What does a bully look like?

We tend to view and imagine a bully as a big, tough, boy that picks on those smaller or younger than himself. However, there has been a lot of discussion lately within educational circles about bullying and we are slowly learning that the ‘bully’ comes in many forms.

Dance can foster understanding and a sense of community among young people, however dance classes are not immune to episodes of bullying. Boys in dance are often taunted, teased and physically harassed from sources outside their dance school. It is not as widely recognized, however, that females in their dance classes can sometimes bully male students. After all, boys are typically outnumbered and often a subject of fascination for the females in a typical studio environment. In fact, girls are every bit as capable of bullying as boys, however their style or methods of tormenting usually differ.

Boys tend to bully on a more physical level, however in contrast, girls tend to partake in what is known as relational aggression. This refers to manipulation, teasing and taunting on an emotional level that is often hard to monitor by teachers and parents. Girls tend to practice what is called relational aggression. They manipulate, taunt, and tease on an emotional level that often flies under the radar of teachers. Here are some sources that will help you spot and understand relational aggression in action. It is often easy for teachers to excuse this behaviour as a “boys will be boys” or “girls will be girls”, and whilst this is a big part of growing up and surviving in the world, issues like these need to be monitored. Students deserve to learn in an environment that is safe from abuse; where school issues are “left at the door”, so that abusive behaviour as well as the 3rd party onlookers are not affected.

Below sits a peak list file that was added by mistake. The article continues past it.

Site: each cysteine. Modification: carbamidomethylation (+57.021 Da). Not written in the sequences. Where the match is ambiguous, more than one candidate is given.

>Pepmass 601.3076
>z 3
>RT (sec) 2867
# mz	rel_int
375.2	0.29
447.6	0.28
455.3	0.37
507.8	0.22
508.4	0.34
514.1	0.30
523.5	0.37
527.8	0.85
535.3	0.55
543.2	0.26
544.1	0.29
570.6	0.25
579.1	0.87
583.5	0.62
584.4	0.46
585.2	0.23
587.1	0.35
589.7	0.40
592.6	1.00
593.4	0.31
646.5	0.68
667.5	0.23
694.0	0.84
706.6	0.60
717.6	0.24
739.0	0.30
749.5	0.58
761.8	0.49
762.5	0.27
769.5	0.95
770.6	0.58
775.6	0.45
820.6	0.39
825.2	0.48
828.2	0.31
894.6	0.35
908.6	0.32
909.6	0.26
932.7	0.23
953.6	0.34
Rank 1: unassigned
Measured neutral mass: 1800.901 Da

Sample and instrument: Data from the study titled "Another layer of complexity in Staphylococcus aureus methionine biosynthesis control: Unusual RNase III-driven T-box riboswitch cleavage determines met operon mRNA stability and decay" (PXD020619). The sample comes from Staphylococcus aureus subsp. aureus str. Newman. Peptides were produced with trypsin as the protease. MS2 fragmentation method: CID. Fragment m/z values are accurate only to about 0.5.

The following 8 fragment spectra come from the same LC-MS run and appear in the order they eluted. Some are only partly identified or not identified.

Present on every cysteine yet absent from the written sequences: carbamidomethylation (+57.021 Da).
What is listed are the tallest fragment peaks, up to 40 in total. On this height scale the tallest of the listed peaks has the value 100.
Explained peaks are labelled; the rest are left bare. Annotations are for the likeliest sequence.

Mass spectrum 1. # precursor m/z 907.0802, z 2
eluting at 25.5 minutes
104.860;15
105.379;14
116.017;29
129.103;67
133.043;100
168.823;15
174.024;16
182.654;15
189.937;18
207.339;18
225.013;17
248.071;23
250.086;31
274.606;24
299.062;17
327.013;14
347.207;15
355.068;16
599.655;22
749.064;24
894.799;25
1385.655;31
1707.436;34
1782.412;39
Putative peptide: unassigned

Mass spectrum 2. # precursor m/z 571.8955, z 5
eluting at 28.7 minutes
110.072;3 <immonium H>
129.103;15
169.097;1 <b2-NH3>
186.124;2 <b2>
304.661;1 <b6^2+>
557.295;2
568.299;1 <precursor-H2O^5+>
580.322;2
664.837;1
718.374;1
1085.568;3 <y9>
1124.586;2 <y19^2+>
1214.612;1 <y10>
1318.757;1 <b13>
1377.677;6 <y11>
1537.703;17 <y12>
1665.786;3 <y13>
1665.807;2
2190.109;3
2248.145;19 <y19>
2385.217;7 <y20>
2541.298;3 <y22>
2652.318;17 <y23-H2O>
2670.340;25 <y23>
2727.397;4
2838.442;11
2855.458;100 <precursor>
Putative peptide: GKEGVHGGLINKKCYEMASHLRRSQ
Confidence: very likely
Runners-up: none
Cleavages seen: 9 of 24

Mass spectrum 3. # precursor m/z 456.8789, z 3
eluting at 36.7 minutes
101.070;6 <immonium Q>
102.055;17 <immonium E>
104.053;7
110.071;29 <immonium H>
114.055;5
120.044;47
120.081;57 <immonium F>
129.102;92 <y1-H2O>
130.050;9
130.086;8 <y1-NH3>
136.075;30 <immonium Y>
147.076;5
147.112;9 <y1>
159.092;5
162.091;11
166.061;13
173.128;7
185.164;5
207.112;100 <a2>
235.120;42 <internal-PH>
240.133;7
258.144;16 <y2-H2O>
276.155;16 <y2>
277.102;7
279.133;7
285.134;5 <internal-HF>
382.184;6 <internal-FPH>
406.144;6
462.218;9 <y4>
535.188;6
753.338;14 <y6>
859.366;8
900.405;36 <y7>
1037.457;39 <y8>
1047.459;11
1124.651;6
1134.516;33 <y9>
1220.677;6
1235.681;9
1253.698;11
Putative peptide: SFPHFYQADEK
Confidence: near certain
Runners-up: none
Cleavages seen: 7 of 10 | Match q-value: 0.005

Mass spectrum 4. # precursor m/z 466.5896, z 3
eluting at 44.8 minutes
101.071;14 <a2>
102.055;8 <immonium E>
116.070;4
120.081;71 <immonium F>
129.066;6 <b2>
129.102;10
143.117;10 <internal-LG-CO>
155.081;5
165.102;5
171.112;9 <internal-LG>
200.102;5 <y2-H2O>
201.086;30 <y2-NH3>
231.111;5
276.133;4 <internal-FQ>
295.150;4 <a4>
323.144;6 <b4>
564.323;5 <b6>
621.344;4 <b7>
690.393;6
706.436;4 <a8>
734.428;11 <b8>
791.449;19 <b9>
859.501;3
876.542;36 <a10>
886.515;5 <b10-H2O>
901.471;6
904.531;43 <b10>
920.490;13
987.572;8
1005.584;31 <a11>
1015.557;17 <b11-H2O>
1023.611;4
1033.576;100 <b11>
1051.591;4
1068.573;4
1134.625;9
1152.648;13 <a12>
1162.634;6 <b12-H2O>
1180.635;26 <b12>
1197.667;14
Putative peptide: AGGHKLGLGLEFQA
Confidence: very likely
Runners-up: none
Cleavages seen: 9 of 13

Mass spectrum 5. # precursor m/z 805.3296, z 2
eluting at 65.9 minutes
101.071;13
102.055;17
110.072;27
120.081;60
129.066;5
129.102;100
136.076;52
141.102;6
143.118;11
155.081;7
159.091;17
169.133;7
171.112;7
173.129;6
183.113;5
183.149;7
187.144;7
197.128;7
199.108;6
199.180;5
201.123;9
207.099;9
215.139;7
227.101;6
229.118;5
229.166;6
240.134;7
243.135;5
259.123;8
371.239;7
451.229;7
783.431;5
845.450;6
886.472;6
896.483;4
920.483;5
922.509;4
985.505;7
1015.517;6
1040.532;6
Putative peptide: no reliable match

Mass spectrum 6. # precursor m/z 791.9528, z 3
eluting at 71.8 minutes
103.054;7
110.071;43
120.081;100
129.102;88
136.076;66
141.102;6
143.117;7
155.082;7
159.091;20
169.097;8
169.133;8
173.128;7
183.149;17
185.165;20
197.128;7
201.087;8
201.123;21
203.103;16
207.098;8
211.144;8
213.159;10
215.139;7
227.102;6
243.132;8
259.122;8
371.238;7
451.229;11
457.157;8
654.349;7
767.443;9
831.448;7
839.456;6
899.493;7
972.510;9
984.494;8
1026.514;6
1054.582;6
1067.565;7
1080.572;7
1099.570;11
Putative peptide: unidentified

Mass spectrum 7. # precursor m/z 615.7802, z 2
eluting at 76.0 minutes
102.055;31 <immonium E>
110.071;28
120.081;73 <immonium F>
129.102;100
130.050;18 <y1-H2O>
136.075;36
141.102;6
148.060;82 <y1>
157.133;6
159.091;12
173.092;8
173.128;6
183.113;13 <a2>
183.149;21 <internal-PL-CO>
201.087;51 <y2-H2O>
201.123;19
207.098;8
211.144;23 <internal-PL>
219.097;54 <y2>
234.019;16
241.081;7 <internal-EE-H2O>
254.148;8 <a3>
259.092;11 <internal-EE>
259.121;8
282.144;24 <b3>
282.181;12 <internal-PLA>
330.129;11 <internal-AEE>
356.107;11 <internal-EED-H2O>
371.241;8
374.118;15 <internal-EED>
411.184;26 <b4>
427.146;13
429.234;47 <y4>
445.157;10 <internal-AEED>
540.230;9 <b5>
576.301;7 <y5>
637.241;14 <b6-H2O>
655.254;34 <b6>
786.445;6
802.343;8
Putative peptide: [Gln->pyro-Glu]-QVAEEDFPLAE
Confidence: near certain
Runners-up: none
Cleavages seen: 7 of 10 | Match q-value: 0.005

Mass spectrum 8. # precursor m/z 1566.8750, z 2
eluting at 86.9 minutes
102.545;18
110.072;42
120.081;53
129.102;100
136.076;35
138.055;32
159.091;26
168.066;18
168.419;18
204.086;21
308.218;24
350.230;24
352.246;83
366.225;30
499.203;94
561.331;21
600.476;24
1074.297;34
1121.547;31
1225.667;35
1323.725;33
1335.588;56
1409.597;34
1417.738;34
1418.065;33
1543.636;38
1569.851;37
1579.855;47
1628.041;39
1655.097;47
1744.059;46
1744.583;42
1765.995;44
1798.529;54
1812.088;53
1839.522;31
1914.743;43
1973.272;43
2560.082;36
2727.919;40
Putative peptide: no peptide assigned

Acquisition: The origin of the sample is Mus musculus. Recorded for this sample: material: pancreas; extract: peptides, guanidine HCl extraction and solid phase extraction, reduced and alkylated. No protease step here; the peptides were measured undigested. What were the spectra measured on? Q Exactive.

Bullying occurs in all social circles surrounding adolescence including the dance environment. As a seemingly ‘non-masculine’ art form, it is important for us as parents and teachers to recognise and become more aware of the underlying relationships that run through the dance class.

By William Gulson